Each newly released CD by Djam Karet, one of the finest bands in the progressive rock business, divulges variable shades of consistency. Known for its use of synths, blistering guitars, and ambient-electronic exercises, the band seldom fails to delight. The approach taken here is segmented into two parts (stylizations): melodic rock, with climactically oriented movements; and ambient acoustic/electronic tone poems. Spanning a few decades, this well-studied unit has absorbed the finer elements of the '70s progressive scene, while progressively carving out a niche of its own. It's not as thrusting and fiery as the outfit's previous two releases, but it's just another glimpse of how the musicians artfully navigate a potpourri of rock-related genres.
Nick Stephens Septet
Live at the Plough Stockwell
Preeminent modern/free-jazz British jazz bassist Nick Stephens recorded these 1989 and 1990 live sessions with a cassette recorder. And the sound quality is surprisingly good. With notables such as drummer Mark Sanders and trombonist Annie Whitehead, among others, this band shoots for the stars in rather high-spirited fashion. What makes these tasty sides so enjoyable is the septet's forthright approach, combining harmonious themes with feisty choruses. A few tracks are constructed upon South African-style jazz themes. And of course there has always been a bond amongst British and South African jazz artists, which is a fact that doesn't necessitate any elaboration here. It's a hard-hitting two-CD gala that rises above the norm. Vastly entertaining and irrefutably energetic, this is one of those blasts from the past that transcends the norm.
This newly issued studio project by the explosive jazz-rock organ trio cannot seem to find its way out of my CD player. And it's arguably the band's most comprehensive session to date. On this release, John Novello's hard-edged Hammond B-3 work steers the band through dynamically, pulsating grooves and knotty unison lines. The all-world rhythm section of bassist Billy Sheehan and drummer Dennis Chambers is as tight as a glove, but more importantly, these tunes offer gobs of staying power. There's an abundance of highly-charged soloing spots, whereas these pieces are engineered upon memorably melodic hooks and lyrically rich passages.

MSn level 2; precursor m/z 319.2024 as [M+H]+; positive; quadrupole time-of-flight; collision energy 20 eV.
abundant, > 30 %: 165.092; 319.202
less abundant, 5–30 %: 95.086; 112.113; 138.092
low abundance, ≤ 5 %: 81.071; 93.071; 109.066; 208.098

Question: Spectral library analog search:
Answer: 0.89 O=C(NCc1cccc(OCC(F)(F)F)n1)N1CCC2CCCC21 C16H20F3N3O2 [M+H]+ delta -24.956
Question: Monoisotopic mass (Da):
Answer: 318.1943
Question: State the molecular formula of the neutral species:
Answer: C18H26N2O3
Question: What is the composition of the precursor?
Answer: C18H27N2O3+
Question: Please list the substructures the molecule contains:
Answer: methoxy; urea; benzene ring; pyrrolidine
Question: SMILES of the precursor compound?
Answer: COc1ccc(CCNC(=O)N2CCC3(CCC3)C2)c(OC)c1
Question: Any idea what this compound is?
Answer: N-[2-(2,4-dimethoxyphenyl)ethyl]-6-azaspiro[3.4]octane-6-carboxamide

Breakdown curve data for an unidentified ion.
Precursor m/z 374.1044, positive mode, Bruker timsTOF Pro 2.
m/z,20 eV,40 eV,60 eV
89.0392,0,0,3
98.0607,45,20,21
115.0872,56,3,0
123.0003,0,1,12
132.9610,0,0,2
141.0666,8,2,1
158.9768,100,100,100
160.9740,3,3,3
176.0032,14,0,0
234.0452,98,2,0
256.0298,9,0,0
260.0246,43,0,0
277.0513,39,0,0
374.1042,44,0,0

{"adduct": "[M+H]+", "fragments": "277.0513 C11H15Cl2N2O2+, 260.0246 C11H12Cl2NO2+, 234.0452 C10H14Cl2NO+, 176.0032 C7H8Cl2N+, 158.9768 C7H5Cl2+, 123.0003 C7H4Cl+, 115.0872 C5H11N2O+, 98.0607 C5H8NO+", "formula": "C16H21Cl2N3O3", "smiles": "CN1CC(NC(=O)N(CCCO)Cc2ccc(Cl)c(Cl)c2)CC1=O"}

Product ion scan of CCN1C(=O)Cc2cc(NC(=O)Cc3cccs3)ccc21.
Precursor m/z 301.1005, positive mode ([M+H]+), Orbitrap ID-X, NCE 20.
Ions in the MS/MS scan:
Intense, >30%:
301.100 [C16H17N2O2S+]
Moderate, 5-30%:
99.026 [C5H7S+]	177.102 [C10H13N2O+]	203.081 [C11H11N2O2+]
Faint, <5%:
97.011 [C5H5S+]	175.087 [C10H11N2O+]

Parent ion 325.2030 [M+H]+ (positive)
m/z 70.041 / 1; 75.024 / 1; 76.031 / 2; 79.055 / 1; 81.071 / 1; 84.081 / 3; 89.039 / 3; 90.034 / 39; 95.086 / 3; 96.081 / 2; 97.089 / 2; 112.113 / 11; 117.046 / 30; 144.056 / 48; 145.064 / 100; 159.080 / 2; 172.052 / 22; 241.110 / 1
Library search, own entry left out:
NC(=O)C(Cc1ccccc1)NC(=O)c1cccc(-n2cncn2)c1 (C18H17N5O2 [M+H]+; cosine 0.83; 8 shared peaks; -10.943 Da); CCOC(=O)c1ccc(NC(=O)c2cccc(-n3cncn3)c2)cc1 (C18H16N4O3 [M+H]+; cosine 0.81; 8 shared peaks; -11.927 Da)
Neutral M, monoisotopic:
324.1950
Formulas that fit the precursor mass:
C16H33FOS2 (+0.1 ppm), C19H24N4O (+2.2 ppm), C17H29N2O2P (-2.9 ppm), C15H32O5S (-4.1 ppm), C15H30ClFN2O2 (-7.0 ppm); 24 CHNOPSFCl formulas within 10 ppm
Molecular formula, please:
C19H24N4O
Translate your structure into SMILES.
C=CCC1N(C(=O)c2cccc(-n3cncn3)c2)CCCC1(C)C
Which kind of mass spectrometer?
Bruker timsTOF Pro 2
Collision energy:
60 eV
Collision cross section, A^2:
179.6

The Laser's Edge
It took this Norwegian progressive rock band five years to get put finalize this project. And the good news is: Wobbler studiously revitalizes components of the '70s prog scene, while managing to craft an original sound and style. The musicians' fluent execution generates a radiant outlook, to complement sequences of thorny time signatures and more! Lars Fredrik Froislie intermixes analogue synths with acoustic and digital keys. And besides moments of fire and brimstone, the musicians' penchant for instilling tuneful passages into the grand mix, makes for a nicely-balanced production. Prog rockers should not let this one go by the wayside!
The trio's second outing offers more rhythmically challenging blitzkriegs and spiraling opuses. Saxophonist Steve Lehman and pianist Vijay Iyer are proven up-and-comers within global jazz circles, and this hard-hitting engagement provides credence to that notion. Veteran drummer Elliot Humberto Kavee propels the music into the ozone as the trio plots an oscillating course via its pleasantly neurotic approach. They have honed a distinctive approach to modern jazz, and that alone speaks volumes!